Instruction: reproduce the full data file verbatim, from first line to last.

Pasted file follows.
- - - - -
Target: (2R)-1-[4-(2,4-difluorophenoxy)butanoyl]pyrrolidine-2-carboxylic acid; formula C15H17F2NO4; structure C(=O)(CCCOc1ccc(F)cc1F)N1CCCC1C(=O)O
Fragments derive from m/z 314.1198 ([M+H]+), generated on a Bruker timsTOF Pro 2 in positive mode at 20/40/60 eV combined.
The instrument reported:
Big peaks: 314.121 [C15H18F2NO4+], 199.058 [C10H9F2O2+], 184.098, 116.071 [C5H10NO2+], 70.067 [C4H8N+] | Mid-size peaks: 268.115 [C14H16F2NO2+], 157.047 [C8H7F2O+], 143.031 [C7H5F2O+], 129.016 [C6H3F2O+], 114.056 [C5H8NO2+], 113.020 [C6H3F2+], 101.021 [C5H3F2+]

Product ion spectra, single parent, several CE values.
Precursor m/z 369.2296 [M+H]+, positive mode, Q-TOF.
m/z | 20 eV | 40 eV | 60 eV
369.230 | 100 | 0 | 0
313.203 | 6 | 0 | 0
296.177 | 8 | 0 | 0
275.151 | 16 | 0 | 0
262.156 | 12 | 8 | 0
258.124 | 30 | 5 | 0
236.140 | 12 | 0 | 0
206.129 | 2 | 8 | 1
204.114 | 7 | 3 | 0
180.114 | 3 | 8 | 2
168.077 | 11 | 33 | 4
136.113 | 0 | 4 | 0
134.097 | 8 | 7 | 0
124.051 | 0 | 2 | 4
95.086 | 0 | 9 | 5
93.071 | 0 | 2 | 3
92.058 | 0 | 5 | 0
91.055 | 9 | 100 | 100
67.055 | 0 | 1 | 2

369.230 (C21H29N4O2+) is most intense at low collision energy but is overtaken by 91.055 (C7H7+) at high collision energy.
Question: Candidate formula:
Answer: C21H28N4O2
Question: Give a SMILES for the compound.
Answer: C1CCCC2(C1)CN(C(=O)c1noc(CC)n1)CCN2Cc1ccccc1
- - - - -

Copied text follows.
Target: (2R)-1-[4-(2,4-difluorophenoxy)butanoyl]pyrrolidine-2-carboxylic acid; formula C15H17F2NO4; structure C(=O)(CCCOc1ccc(F)cc1F)N1CCCC1C(=O)O
Fragments derive from m/z 314.1198 ([M+H]+), generated on a Bruker timsTOF Pro 2 in positive mode at 20/40/60 eV combined.
The instrument reported:
Big peaks: 314.121 [C15H18F2NO4+], 199.058 [C10H9F2O2+], 184.098, 116.071 [C5H10NO2+], 70.067 [C4H8N+] | Mid-size peaks: 268.115 [C14H16F2NO2+], 157.047 [C8H7F2O+], 143.031 [C7H5F2O+], 129.016 [C6H3F2O+], 114.056 [C5H8NO2+], 113.020 [C6H3F2+], 101.021 [C5H3F2+]

Product ion spectra, single parent, several CE values.
Precursor m/z 369.2296 [M+H]+, positive mode, Q-TOF.
m/z | 20 eV | 40 eV | 60 eV
369.230 | 100 | 0 | 0
313.203 | 6 | 0 | 0
296.177 | 8 | 0 | 0
275.151 | 16 | 0 | 0
262.156 | 12 | 8 | 0
258.124 | 30 | 5 | 0
236.140 | 12 | 0 | 0
206.129 | 2 | 8 | 1
204.114 | 7 | 3 | 0
180.114 | 3 | 8 | 2
168.077 | 11 | 33 | 4
136.113 | 0 | 4 | 0
134.097 | 8 | 7 | 0
124.051 | 0 | 2 | 4
95.086 | 0 | 9 | 5
93.071 | 0 | 2 | 3
92.058 | 0 | 5 | 0
91.055 | 9 | 100 | 100
67.055 | 0 | 1 | 2

369.230 (C21H29N4O2+) is most intense at low collision energy but is overtaken by 91.055 (C7H7+) at high collision energy.
Question: Candidate formula:
Answer: C21H28N4O2
Question: Give a SMILES for the compound.
Answer: C1CCCC2(C1)CN(C(=O)c1noc(CC)n1)CCN2Cc1ccccc1